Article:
So this year you’ll have to make do with an imposter. It’s still got cilia, but it is not a ciliate, and although it’s no bigger than a single-celled organism, it is in fact a full-blown multicellular animal:

Euchlanis rotifer [CC-BY-SA-3.0]

Euchlanis rotifer

This is a rotifer (‘wheel animal’), which are famous for two things: being ridiculously small, and – in one infamous subgroup – being ridiculously averse to having sex. They’re also really cute when they turn on their feeding wheels. Happy New Year.

Bagging botanical Brussels

The last time we went to Brussels, I got terribly excited that the hotel we were staying in was right next door to the Botanical Garden of Brussels. Unfortunately – as we discovered in short order – at some point in the 1930s the plants had mostly been shipped off elsewhere, leaving the garden not very botanical, and Dr Cook not very impressed.

That elsewhere was the Plantentuin Meise / Jardin Botanique Meise, which is to the north of Brussels, conveniently situated – for the purposes of this second attempt to visit them – between Brussels airport and Antwerp.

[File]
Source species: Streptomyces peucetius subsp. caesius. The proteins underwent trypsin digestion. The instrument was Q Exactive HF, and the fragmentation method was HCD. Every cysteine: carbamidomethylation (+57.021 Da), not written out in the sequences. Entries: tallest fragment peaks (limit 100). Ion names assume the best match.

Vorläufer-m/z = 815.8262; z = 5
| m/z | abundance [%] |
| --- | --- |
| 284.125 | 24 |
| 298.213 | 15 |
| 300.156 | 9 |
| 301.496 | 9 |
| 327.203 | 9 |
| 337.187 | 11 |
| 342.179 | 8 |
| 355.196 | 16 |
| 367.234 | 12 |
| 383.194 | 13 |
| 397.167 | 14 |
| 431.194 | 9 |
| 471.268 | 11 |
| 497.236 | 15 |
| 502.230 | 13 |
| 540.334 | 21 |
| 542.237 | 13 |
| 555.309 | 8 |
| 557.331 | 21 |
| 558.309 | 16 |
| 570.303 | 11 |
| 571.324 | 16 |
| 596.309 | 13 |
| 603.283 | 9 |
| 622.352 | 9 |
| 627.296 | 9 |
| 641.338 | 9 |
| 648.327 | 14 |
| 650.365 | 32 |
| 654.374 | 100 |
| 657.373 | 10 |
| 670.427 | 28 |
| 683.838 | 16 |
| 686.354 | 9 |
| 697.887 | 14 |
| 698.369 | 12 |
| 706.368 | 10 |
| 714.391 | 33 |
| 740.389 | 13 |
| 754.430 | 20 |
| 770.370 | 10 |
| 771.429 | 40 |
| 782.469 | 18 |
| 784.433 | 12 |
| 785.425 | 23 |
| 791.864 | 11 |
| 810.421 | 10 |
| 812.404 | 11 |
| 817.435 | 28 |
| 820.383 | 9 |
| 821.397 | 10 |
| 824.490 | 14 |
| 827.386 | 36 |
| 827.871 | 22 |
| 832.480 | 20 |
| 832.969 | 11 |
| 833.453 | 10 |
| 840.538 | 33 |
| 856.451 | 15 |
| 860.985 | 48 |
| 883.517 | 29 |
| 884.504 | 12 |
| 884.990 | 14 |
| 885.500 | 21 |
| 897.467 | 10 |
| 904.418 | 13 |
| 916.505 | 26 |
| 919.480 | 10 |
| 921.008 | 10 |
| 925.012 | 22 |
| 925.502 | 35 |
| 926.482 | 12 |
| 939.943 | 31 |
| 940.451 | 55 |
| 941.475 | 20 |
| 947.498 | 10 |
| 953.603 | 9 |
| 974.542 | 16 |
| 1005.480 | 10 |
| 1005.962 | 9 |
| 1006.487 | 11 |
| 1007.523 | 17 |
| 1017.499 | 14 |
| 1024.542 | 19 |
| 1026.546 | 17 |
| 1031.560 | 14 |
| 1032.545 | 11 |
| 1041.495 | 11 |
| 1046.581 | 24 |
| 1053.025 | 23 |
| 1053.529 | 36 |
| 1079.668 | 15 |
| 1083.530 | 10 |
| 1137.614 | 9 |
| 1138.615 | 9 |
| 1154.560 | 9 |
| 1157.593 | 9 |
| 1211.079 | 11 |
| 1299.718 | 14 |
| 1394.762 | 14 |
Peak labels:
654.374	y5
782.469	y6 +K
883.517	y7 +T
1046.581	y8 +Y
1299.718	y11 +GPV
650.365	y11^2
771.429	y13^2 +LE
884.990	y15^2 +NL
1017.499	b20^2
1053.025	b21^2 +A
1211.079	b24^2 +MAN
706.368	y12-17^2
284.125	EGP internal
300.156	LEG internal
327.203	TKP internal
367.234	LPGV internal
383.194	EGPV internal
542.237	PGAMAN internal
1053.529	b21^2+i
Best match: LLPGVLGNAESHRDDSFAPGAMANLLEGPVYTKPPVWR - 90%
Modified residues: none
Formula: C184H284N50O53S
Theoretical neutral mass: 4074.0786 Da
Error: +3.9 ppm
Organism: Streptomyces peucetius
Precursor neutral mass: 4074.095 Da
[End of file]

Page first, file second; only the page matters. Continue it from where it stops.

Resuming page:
Brussels botanic gardens [CC-BY-SA-3.0 Steve Cook]

Botanic Gardens, Meise

We were visiting in autumn, and they were in the middle of renovating part of their main glasshouse – the Plant Palace – but there was still plenty to see, including a good arboretum, an orchid exhibition, and some lovely Japanese beautyberries:

Callicarpa japonica [CC-BY-SA-3.0 Steve Cook]

Japanese beautyberry (Callicarpa japonica)

The entry fee (€ 7) is very reasonable, and the restaurant helpfully ensures all sandwiches come with a colonic depth-charge of salad; just the ticket to cure the faecal impaction resulting from the ‘food’ served to us on the flight out with <insert awful British airline here>. When we were there, there was also an art installation by Roos Van de Velde in praise of the best plant in the world – the maidenhair tree Ginkgo biloba  but you’ve only got until mid-January to catch it:

Gingko biloba Meise [CC-BY-SA-3.0 Steve Cook]

Roos Van de Velde’s Gingko biloba installation

Botanerd highlights: